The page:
Thursday, April 7, 2011

National Marathon - 3:10 Pacer - 3/26/2011

   The SunTrust National Marathon is a nice figure-8 course through all parts of D.C., without repeating the Marine Corps Marathon course at all, or very little.  I returned to National this March for the third straight year as a pacer.  In 2009, I was a 3:10 pacer, but I was secretly using it as a 'race' to qualify for Boston.  Luckily, I managed to be right on with a 3:10:37 chip time, 3:10:59 gun time that year.  Last year, in 2010, I paced 3:15.  With a slightly fast first half, I slowed the pace group down a little bit in the second half and came across in 3:14:46 chip time, 3:15:40 gun time.  That year, the highlight was a man named Tony, who I met the day before the race at our Pace Team table at the expo.  He was dead-set on qualifying for Boston (needed 3:15) after having had some frustrating attempts.  He was the only person to stay right by my side that entire race, as I brought him in at 3:14:high.  He was ecstatic.  And I felt like I was qualifying for the first time all over again myself.  That remains one of the highlights of my running career.
   This year, Tony was back, and gunning for a sub-3:10.  This would help guarantee that he'll be able to register for Boston 2012 before it fills up, with the new registration process.  He found me a few miles into the race and latched on to me once again.
Mile 12 - Tony is the one waving
   I was joined this year by another 3:10 pacer, Ben Waite.  It was nice having him so that we could constantly keep each other in check with the pace.  That was especially good considering I only slept 2.5 hours the night before and had barely eaten anything - wasn't sure how that was gonna work out.  We were both wearing Garmins, but they were not agreeing with the Mile Markers on the course at all (when there were markers, that is).  We decided it best to go by Mile Markers, though.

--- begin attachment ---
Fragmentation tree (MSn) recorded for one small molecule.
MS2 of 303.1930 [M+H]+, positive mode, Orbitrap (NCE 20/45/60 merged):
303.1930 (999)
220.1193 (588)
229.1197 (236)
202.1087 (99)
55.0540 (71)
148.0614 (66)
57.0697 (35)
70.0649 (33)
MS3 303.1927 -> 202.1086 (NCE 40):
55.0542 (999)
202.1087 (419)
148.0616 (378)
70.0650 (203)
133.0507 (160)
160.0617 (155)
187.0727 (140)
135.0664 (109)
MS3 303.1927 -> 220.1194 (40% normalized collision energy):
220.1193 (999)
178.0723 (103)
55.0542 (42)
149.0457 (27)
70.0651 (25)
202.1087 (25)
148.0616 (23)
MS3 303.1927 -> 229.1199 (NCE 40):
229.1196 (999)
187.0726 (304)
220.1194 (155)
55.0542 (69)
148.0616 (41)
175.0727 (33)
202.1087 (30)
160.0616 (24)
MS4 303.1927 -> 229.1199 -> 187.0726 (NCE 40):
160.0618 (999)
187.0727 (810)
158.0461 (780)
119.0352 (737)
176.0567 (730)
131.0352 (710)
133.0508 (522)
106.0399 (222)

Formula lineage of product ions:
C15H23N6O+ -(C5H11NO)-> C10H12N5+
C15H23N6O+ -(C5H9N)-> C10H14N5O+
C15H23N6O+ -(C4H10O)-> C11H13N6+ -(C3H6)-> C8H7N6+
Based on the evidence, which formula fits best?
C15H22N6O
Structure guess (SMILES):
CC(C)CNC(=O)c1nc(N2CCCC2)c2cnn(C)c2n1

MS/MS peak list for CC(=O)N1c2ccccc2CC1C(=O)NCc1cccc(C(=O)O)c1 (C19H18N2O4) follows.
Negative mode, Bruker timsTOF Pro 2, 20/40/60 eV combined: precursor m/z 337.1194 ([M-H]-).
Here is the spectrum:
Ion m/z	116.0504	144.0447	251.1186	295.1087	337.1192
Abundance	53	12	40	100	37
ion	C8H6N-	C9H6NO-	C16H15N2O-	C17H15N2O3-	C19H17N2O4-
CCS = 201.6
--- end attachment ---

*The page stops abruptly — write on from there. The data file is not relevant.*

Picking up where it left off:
We stepped on the timing mat at the 13.1 mile mark at 1:35:00 on my watch.  I was pretty stoked about that.
Mile 15 - Me, Ben, Tony (pink socks) and the rest of the 3:10 gang
    As the race progressed, the group got gradually smaller, but we maintained a nice pack through mile 23 or so.  The course is generally flat, with the exception of uphills from about mile 6 to mile 8, and slightly rolling hills for the last 3 miles or so.  We hit those rollers with a small group still latched on to us, including Tony.  Tony was expressing concern that he started closer to the front of the pack than Ben and I did, so if we all crossed at the same time, his time would be a little slower.  We offered encouragement to the runners going up the hills, reassuring them that we were on pace.  The group strung out a little bit over the last mile or two.  I was focusing on Tony, making sure I got him across in time again.  The last couple miles were strikingly similar to the same miles in 2010.  Tony was clearly putting out and hurting.  We got very vocal as we approached the finish, and Tony kept asking all the way to the last tenth of a mile, "We good!? Are we gonna make it!?" 
   Ben and I crossed the finish line in 3:09:36 chip time, 3:10:10 gun time.  Running a reliable race as a pacer is definitely just as satisfying to me as running a great race of my own.  Prior to this marathon, I had expressed that if I had to choose between running a reliable 3:10 at National and running a PR at Boston on April 18th, I'd choose the reliable pacing.  It's a truly awesome experience, which I highly recommend to any seasoned runners. 
Tony sprints in to the finish right around that turn
    And Tony?  He crossed the line with a chip time of 3:09:52.  He made his goal by 8 seconds, PRing by 5 minutes, and was almost as ecstatic as he was at the finish line a year earlier when he qualified for Boston for the first time.
Tony, Me
The 3:10 pacers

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